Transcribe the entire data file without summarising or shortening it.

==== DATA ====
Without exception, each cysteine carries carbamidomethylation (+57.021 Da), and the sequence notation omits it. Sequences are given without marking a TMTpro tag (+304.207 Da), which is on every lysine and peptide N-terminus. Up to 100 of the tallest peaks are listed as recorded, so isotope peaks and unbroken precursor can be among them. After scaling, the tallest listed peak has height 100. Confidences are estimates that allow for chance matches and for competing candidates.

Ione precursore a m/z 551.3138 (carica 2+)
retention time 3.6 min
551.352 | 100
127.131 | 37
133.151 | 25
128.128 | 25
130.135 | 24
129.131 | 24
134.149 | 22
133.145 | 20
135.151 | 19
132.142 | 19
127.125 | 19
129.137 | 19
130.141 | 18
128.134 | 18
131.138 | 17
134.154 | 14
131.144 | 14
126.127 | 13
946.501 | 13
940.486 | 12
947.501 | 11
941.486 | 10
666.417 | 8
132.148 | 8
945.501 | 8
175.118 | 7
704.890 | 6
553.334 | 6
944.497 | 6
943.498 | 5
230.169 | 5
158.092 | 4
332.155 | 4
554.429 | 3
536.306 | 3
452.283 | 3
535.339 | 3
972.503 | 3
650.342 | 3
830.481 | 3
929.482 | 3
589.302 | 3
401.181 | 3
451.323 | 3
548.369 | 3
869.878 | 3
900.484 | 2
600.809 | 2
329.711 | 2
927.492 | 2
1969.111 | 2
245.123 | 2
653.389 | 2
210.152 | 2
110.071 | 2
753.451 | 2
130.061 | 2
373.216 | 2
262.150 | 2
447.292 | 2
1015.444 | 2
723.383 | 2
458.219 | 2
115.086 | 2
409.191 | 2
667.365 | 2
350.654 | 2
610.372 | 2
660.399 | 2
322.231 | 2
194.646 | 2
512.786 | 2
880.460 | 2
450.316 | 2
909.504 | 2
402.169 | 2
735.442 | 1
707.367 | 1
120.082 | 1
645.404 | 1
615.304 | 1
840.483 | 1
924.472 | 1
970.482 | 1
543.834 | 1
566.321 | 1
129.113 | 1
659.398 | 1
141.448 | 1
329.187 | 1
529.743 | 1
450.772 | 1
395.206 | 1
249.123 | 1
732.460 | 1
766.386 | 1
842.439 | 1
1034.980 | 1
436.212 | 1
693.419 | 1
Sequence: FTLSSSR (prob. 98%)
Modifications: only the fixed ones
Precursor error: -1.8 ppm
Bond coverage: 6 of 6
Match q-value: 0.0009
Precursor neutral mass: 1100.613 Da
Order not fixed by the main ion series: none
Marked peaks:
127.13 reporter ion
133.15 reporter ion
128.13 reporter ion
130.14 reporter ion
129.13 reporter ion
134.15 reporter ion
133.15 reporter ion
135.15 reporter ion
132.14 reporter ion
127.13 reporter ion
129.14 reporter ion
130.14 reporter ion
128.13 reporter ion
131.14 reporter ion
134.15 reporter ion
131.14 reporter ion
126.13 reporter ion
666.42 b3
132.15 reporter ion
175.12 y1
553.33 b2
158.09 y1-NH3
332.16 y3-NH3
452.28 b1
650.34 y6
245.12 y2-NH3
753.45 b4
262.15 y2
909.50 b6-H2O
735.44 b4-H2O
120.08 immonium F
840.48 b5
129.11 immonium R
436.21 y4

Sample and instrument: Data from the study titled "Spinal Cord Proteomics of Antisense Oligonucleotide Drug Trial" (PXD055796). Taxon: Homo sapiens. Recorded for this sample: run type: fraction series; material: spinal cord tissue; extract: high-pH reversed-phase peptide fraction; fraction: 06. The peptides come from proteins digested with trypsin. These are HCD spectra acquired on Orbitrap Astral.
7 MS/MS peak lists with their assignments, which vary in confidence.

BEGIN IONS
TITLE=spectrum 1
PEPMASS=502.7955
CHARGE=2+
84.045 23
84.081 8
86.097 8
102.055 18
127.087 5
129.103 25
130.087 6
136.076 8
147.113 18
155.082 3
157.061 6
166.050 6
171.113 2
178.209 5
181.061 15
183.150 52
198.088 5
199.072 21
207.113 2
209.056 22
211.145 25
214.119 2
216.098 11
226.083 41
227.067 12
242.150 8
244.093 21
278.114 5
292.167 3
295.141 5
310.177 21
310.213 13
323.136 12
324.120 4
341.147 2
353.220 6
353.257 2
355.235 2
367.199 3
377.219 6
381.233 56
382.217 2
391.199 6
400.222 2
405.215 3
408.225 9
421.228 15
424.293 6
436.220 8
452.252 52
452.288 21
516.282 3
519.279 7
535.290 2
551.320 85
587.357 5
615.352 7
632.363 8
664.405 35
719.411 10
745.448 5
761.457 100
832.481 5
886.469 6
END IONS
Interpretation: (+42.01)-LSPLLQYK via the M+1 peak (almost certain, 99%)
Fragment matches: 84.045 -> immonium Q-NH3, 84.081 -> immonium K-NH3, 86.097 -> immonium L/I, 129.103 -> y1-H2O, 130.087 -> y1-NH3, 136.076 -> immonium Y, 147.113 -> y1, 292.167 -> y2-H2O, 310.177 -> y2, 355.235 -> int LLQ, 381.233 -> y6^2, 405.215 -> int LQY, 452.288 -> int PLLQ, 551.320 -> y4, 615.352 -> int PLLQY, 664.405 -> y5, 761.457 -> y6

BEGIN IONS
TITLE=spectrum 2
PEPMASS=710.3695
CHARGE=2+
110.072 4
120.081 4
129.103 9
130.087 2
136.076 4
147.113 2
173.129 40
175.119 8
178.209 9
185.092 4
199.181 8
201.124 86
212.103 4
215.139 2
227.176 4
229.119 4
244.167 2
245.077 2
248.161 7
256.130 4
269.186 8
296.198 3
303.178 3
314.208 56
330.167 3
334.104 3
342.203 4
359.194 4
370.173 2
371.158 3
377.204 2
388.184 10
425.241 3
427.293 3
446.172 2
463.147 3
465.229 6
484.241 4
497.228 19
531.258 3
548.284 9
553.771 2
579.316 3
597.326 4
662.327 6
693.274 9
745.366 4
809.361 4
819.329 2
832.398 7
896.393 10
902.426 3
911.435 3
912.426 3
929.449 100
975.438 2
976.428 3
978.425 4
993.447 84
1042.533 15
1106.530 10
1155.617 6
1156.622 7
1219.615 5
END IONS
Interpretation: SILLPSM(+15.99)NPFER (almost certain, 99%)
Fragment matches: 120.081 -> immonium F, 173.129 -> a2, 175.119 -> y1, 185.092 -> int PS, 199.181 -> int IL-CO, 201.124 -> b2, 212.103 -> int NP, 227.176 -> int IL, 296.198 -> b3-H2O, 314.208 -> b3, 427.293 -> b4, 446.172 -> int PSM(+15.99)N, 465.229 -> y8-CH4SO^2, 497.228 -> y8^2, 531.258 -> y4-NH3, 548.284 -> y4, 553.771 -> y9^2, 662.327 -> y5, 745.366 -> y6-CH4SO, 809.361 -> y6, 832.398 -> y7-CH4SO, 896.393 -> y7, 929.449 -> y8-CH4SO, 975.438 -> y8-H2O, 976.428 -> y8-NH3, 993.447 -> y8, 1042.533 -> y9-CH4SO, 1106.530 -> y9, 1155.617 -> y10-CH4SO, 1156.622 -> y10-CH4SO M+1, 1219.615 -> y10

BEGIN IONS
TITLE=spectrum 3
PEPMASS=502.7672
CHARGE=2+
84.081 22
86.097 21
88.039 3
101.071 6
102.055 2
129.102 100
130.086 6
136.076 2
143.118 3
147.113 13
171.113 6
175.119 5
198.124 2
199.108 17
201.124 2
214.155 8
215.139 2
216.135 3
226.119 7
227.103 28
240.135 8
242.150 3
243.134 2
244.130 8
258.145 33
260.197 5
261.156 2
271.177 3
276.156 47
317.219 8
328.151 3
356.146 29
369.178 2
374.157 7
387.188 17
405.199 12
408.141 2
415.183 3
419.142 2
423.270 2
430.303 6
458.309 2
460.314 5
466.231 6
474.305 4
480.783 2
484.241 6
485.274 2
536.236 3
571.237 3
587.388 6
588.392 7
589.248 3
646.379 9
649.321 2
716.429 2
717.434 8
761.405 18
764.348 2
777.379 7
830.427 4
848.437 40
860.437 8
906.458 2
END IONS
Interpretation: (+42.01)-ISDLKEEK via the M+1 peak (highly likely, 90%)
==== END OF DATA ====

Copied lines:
Without exception, each cysteine carries carbamidomethylation (+57.021 Da), and the sequence notation omits it. Sequences are given without marking a TMTpro tag (+304.207 Da), which is on every lysine and peptide N-terminus. Up to 100 of the tallest peaks are listed as recorded, so isotope peaks and unbroken precursor can be among them. After scaling, the tallest listed peak has height 100. Confidences are estimates that allow for chance matches and for competing candidates.

Ione precursore a m/z 551.3138 (carica 2+)
retention time 3.6 min
551.352 | 100
127.131 | 37
133.151 | 25
128.128 | 25
130.135 | 24
129.131 | 24
134.149 | 22
133.145 | 20
135.151 | 19
132.142 | 19
127.125 | 19
129.137 | 19
130.141 | 18
128.134 | 18
131.138 | 17
134.154 | 14
131.144 | 14
126.127 | 13
946.501 | 13
940.486 | 12
947.501 | 11
941.486 | 10
666.417 | 8
132.148 | 8
945.501 | 8
175.118 | 7
704.890 | 6
553.334 | 6
944.497 | 6
943.498 | 5
230.169 | 5
158.092 | 4
332.155 | 4
554.429 | 3
536.306 | 3
452.283 | 3
535.339 | 3
972.503 | 3
650.342 | 3
830.481 | 3
929.482 | 3
589.302 | 3
401.181 | 3
451.323 | 3
548.369 | 3
869.878 | 3
900.484 | 2
600.809 | 2
329.711 | 2
927.492 | 2
1969.111 | 2
245.123 | 2
653.389 | 2
210.152 | 2
110.071 | 2
753.451 | 2
130.061 | 2
373.216 | 2
262.150 | 2
447.292 | 2
1015.444 | 2
723.383 | 2
458.219 | 2
115.086 | 2
409.191 | 2
667.365 | 2
350.654 | 2
610.372 | 2
660.399 | 2
322.231 | 2
194.646 | 2
512.786 | 2
880.460 | 2
450.316 | 2
909.504 | 2
402.169 | 2
735.442 | 1
707.367 | 1
120.082 | 1
645.404 | 1
615.304 | 1
840.483 | 1
924.472 | 1
970.482 | 1
543.834 | 1
566.321 | 1
129.113 | 1
659.398 | 1
141.448 | 1
329.187 | 1
529.743 | 1
450.772 | 1
395.206 | 1
249.123 | 1
732.460 | 1
766.386 | 1
842.439 | 1
1034.980 | 1
436.212 | 1
693.419 | 1
Sequence: FTLSSSR (prob. 98%)
Modifications: only the fixed ones
Precursor error: -1.8 ppm
Bond coverage: 6 of 6
Match q-value: 0.0009
Precursor neutral mass: 1100.613 Da
Order not fixed by the main ion series: none
Marked peaks:
127.13 reporter ion
133.15 reporter ion
128.13 reporter ion
130.14 reporter ion
129.13 reporter ion
134.15 reporter ion
133.15 reporter ion
135.15 reporter ion
132.14 reporter ion
127.13 reporter ion
129.14 reporter ion
130.14 reporter ion
128.13 reporter ion
131.14 reporter ion
134.15 reporter ion
131.14 reporter ion
126.13 reporter ion
666.42 b3
132.15 reporter ion
175.12 y1
553.33 b2
158.09 y1-NH3
332.16 y3-NH3
452.28 b1
650.34 y6
245.12 y2-NH3
753.45 b4
262.15 y2
909.50 b6-H2O
735.44 b4-H2O
120.08 immonium F
840.48 b5
129.11 immonium R
436.21 y4

Sample and instrument: Data from the study titled "Spinal Cord Proteomics of Antisense Oligonucleotide Drug Trial" (PXD055796). Taxon: Homo sapiens. Recorded for this sample: run type: fraction series; material: spinal cord tissue; extract: high-pH reversed-phase peptide fraction; fraction: 06. The peptides come from proteins digested with trypsin. These are HCD spectra acquired on Orbitrap Astral.
7 MS/MS peak lists with their assignments, which vary in confidence.

BEGIN IONS
TITLE=spectrum 1
PEPMASS=502.7955
CHARGE=2+
84.045 23
84.081 8
86.097 8
102.055 18
127.087 5
129.103 25
130.087 6
136.076 8
147.113 18
155.082 3
157.061 6
166.050 6
171.113 2
178.209 5
181.061 15
183.150 52
198.088 5
199.072 21
207.113 2
209.056 22
211.145 25
214.119 2
216.098 11
226.083 41
227.067 12
242.150 8
244.093 21
278.114 5
292.167 3
295.141 5
310.177 21
310.213 13
323.136 12
324.120 4
341.147 2
353.220 6
353.257 2
355.235 2
367.199 3
377.219 6
381.233 56
382.217 2
391.199 6
400.222 2
405.215 3
408.225 9
421.228 15
424.293 6
436.220 8
452.252 52
452.288 21
516.282 3
519.279 7
535.290 2
551.320 85
587.357 5
615.352 7
632.363 8
664.405 35
719.411 10
745.448 5
761.457 100
832.481 5
886.469 6
END IONS
Interpretation: (+42.01)-LSPLLQYK via the M+1 peak (almost certain, 99%)
Fragment matches: 84.045 -> immonium Q-NH3, 84.081 -> immonium K-NH3, 86.097 -> immonium L/I, 129.103 -> y1-H2O, 130.087 -> y1-NH3, 136.076 -> immonium Y, 147.113 -> y1, 292.167 -> y2-H2O, 310.177 -> y2, 355.235 -> int LLQ, 381.233 -> y6^2, 405.215 -> int LQY, 452.288 -> int PLLQ, 551.320 -> y4, 615.352 -> int PLLQY, 664.405 -> y5, 761.457 -> y6

BEGIN IONS
TITLE=spectrum 2
PEPMASS=710.3695
CHARGE=2+
110.072 4
120.081 4
129.103 9
130.087 2
136.076 4
147.113 2
173.129 40
175.119 8
178.209 9
185.092 4
199.181 8
201.124 86
212.103 4
215.139 2
227.176 4
229.119 4
244.167 2
245.077 2
248.161 7
256.130 4
269.186 8
296.198 3
303.178 3
314.208 56
330.167 3
334.104 3
342.203 4
359.194 4
370.173 2
371.158 3
377.204 2
388.184 10
425.241 3
427.293 3
446.172 2
463.147 3
465.229 6
484.241 4
497.228 19
531.258 3
548.284 9
553.771 2
579.316 3
597.326 4
662.327 6
693.274 9
745.366 4
809.361 4
819.329 2
832.398 7
896.393 10
902.426 3
911.435 3
912.426 3
929.449 100
975.438 2
976.428 3
978.425 4
993.447 84
1042.533 15
1106.530 10
1155.617 6
1156.622 7
1219.615 5
END IONS
Interpretation: SILLPSM(+15.99)NPFER (almost certain, 99%)
Fragment matches: 120.081 -> immonium F, 173.129 -> a2, 175.119 -> y1, 185.092 -> int PS, 199.181 -> int IL-CO, 201.124 -> b2, 212.103 -> int NP, 227.176 -> int IL, 296.198 -> b3-H2O, 314.208 -> b3, 427.293 -> b4, 446.172 -> int PSM(+15.99)N, 465.229 -> y8-CH4SO^2, 497.228 -> y8^2, 531.258 -> y4-NH3, 548.284 -> y4, 553.771 -> y9^2, 662.327 -> y5, 745.366 -> y6-CH4SO, 809.361 -> y6, 832.398 -> y7-CH4SO, 896.393 -> y7, 929.449 -> y8-CH4SO, 975.438 -> y8-H2O, 976.428 -> y8-NH3, 993.447 -> y8, 1042.533 -> y9-CH4SO, 1106.530 -> y9, 1155.617 -> y10-CH4SO, 1156.622 -> y10-CH4SO M+1, 1219.615 -> y10

BEGIN IONS
TITLE=spectrum 3
PEPMASS=502.7672
CHARGE=2+
84.081 22
86.097 21
88.039 3
101.071 6
102.055 2
129.102 100
130.086 6
136.076 2
143.118 3
147.113 13
171.113 6
175.119 5
198.124 2
199.108 17
201.124 2
214.155 8
215.139 2
216.135 3
226.119 7
227.103 28
240.135 8
242.150 3
243.134 2
244.130 8
258.145 33
260.197 5
261.156 2
271.177 3
276.156 47
317.219 8
328.151 3
356.146 29
369.178 2
374.157 7
387.188 17
405.199 12
408.141 2
415.183 3
419.142 2
423.270 2
430.303 6
458.309 2
460.314 5
466.231 6
474.305 4
480.783 2
484.241 6
485.274 2
536.236 3
571.237 3
587.388 6
588.392 7
589.248 3
646.379 9
649.321 2
716.429 2
717.434 8
761.405 18
764.348 2
777.379 7
830.427 4
848.437 40
860.437 8
906.458 2
END IONS
Interpretation: (+42.01)-ISDLKEEK via the M+1 peak (highly likely, 90%)